Wednesday, December 23, 2015

Nevermore: Gardens, Pilgrims, Grisham, Mankell, McMahon, and Wambaugh

Reported  by Jeanne

This week’s Nevermore opened with The Gardens of Kyoto by Kate Walbert, a first novel about love, loss, and war.  The book opens with a line from Ellen, the narrator:  “I had a cousin, Randall, who was killed in Iwo Jima.  Have I told you?” Ellen becomes infatuated with her cousin, a bookish young man who confides in the shy, sensitive girl.  After his death, she receives some of his possessions, including a book entitled The Gardens of Kyoto. Her devotion to Randall influences all of her other relationships, including a romance with a soldier serving in Korea.  Our reader felt the book shared some similarities with the children’s classic by Burnett, The Secret Garden.  She described it as a fun book with a secret room that served as part of the Underground Railroad.

Gardens in the Dunes by Leslie Marmon Silko is set around the turn of the last century, when the Ghost Dance was used to try to bring the Messiah to earth.  Native American sisters Indigo and Salt live with their grandmother, but soon they are taken away by the U.S. government and sent to an Indian School.  Indigo is adopted by a free-spirited white woman who is married to a botanist.  The characters travel from the American Southwest to South America and Europe, where the vivid descriptions of gardens help illustrate a number of literary themes. Our reader couldn’t stop praising this powerful book about plants, the environment, women, Native peoples, and society.

Another reviewer highly recommended William Bradford’s account of the Plymouth Colony.  Known variously as Of Plymouth Colony, William Bradford’s Journal, and A History of Plymouth Plantation,  the book details the voyage from England, arrival in the New World, and the subsequent hardships faced there.  It is the source for the description of the first Thanksgiving, and inspired the creation of the current holiday.  Our Nevermore member found it to be very readable and while she’d intended to only browse a few pages, she ended up reading much more.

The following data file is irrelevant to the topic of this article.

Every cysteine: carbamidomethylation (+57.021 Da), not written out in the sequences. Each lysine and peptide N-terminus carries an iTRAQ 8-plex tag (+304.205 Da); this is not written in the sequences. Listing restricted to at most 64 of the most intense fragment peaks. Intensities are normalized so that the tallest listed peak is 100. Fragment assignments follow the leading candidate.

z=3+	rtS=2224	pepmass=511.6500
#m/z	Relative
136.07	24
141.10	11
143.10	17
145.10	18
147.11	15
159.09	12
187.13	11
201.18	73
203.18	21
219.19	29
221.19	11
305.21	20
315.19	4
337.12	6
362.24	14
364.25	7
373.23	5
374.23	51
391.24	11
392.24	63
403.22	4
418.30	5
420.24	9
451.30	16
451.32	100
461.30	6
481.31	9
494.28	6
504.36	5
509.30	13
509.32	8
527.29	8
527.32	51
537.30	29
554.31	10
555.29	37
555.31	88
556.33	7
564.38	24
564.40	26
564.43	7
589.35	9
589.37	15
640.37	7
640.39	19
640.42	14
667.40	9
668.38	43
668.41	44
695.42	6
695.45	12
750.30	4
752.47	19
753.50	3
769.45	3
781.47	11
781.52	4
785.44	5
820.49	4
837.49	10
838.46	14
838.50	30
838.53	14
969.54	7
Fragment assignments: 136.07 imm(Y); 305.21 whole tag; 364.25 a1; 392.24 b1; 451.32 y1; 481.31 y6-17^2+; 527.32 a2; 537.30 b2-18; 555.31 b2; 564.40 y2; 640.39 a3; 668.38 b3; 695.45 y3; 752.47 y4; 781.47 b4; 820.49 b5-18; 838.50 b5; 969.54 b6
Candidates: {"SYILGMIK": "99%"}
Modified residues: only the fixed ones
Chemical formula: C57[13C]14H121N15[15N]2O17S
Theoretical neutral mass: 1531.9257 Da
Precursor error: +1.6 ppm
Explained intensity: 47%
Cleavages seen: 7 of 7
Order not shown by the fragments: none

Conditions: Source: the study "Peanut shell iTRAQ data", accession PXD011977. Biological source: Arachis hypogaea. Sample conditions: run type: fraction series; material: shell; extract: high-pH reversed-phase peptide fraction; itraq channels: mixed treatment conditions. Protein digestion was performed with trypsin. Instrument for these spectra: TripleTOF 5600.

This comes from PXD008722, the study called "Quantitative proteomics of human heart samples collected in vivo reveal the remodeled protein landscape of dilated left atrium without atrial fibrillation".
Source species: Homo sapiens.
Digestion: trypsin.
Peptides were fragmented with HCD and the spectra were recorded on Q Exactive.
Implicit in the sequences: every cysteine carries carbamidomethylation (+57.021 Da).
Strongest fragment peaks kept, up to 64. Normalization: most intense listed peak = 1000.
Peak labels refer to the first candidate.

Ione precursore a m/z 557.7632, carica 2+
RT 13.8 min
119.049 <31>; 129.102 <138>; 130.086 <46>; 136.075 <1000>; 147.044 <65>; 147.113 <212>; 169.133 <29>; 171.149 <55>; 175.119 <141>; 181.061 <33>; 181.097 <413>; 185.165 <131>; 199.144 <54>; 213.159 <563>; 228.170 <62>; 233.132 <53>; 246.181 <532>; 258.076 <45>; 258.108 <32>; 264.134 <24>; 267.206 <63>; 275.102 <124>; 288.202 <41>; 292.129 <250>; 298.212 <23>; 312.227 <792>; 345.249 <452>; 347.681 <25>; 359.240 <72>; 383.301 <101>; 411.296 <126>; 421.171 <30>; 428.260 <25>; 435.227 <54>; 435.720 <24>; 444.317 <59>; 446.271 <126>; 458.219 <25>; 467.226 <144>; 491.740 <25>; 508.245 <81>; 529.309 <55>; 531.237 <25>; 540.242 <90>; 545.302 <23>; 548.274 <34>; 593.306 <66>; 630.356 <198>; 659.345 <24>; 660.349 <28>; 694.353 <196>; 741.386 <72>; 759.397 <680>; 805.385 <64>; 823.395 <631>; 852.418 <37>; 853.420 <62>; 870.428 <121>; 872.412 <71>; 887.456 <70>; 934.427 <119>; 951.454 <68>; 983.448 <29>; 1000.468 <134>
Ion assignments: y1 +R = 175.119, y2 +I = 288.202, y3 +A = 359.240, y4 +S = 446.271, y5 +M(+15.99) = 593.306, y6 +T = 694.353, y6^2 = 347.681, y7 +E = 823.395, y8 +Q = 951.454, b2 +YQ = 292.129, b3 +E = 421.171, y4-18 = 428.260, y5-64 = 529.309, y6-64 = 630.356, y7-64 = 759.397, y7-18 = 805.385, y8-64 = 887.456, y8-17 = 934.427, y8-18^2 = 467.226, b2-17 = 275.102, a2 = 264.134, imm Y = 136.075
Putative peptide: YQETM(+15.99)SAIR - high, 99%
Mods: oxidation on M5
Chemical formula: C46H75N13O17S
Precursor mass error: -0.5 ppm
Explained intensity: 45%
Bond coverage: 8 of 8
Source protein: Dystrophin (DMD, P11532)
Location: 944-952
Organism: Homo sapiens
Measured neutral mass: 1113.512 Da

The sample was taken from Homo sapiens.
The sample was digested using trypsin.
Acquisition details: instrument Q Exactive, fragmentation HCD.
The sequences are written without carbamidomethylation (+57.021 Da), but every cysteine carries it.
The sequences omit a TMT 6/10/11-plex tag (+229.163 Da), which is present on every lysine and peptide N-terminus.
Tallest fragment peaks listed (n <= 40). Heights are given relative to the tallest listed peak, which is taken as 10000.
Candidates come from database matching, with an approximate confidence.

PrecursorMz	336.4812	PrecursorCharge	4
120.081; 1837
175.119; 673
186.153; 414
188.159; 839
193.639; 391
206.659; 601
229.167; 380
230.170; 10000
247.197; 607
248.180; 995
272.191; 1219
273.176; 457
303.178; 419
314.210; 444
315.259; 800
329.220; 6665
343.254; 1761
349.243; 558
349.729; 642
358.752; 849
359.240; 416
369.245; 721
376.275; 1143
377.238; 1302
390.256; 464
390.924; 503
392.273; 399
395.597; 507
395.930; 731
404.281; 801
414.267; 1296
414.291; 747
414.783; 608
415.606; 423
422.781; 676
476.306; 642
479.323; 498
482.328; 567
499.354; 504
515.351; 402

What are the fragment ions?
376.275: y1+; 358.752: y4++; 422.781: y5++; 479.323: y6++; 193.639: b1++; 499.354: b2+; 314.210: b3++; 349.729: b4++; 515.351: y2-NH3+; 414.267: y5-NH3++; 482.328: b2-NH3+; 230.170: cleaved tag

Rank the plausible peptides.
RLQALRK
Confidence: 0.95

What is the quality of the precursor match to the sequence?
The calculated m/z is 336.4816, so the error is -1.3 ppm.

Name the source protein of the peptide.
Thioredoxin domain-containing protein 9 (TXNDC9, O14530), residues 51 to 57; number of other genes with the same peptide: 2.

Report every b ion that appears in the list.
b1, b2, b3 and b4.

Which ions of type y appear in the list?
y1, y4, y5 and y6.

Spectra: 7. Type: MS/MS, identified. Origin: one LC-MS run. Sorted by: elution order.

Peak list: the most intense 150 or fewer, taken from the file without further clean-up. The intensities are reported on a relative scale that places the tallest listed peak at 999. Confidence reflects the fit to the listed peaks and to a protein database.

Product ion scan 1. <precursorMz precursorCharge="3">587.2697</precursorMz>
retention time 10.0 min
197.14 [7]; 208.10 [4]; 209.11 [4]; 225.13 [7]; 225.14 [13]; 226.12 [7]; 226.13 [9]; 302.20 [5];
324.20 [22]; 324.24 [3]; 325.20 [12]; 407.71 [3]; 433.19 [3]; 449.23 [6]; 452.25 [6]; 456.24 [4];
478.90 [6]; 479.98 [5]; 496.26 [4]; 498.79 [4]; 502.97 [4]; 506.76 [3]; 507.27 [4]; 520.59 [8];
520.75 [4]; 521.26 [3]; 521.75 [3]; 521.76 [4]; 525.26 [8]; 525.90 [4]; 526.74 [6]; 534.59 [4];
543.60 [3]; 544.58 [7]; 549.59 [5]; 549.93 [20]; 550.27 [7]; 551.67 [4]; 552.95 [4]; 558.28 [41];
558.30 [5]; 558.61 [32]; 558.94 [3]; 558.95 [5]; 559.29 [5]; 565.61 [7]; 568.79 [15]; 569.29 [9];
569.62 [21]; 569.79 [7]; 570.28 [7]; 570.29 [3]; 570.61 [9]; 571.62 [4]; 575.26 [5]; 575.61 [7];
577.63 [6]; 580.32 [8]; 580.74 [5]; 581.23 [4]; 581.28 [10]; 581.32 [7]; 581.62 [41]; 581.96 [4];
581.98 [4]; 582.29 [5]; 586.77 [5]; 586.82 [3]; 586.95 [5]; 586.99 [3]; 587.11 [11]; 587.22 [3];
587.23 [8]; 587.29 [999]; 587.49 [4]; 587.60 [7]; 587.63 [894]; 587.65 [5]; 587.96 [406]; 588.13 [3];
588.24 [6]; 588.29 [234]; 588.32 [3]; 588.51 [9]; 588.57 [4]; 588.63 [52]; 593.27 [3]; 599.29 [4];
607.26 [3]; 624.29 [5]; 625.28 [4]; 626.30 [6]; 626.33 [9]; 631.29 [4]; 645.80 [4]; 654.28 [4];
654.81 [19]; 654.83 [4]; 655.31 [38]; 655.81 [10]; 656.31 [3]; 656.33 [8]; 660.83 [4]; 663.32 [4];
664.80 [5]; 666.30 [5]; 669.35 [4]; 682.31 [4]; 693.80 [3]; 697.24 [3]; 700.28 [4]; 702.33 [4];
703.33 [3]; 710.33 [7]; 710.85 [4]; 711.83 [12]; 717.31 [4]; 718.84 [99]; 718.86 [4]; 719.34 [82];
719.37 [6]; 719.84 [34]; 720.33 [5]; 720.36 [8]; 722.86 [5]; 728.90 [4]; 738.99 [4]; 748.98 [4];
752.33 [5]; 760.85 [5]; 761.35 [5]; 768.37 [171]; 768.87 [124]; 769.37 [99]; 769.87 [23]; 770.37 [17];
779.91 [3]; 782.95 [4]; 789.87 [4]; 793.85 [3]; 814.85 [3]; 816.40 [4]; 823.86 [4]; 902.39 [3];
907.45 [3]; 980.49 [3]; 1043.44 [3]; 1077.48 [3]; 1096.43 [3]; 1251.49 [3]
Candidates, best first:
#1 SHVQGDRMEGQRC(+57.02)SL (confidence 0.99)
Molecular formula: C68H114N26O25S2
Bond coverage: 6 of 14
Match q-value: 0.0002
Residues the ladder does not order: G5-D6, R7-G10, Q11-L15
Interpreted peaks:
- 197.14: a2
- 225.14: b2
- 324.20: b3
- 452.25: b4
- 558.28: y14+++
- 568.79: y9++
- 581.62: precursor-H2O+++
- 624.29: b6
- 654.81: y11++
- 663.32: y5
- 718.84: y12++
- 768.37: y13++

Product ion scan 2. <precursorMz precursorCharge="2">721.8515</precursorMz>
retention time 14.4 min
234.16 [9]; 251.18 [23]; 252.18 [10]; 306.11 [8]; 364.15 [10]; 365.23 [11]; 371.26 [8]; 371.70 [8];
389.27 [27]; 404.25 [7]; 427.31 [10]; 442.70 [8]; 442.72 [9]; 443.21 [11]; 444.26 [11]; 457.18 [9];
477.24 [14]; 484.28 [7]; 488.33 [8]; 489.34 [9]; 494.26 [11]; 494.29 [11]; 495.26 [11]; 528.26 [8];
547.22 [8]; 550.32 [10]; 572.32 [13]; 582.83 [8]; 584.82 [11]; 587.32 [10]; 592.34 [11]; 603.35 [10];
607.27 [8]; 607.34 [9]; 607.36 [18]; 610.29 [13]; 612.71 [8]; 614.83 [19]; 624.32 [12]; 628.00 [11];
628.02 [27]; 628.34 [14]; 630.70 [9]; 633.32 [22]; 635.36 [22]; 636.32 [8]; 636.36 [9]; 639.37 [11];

The Broker by John Grisham also got a nod, with our reader saying that while it was improbable but engrossing. Washington powerbroker Joel Blackman was sent to federal prison for attempting to sell a spy satellite system to various countries.  Blackman is released from custody early and sent to Italy where the CIA waits to see which of his various associates will try to kill him first.

Henning Mankell remains a favorite author among club members, as do many of the Scandinavian crime writers.  This week’s book was Before the Frost, in which Kurt Wallander’s daughter Linda has just graduated from the police force.  She becomes involved with a case involving a childhood friend who has disappeared, and soon it appears that her case is related to something her father is investigating.  This was intended to be the first book in a trilogy featuring Linda as the main character, but Mankell became upset when the actress playing Linda in the Swedish version of the TV series died and he abandoned plans for the other two books. Our reviewer was disappointed, because she found the book to be very well done and invigorated the series.

Another fun book featuring a police officer was Fugitive Nights by former police officer Joseph Wambaugh. Our reviewer felt the plot was thin, but the book more than made up for it with great characters and wonderful repartee.  He said he felt as if he were “in the know,” with police jargon and procedures.  It’s a feel good book and is definitely recommended.

The Night Sister by Jennifer McMahon is set in a hotel in Vermont where three little girls once played together.  Then a frightening discovery drove them apart.  Years later, one of the girls is accused of a crime and her friends come back to try to clear her name.  McMahon is known for her suspenseful, supernaturally tinged novels.  Our reader said it was a good story.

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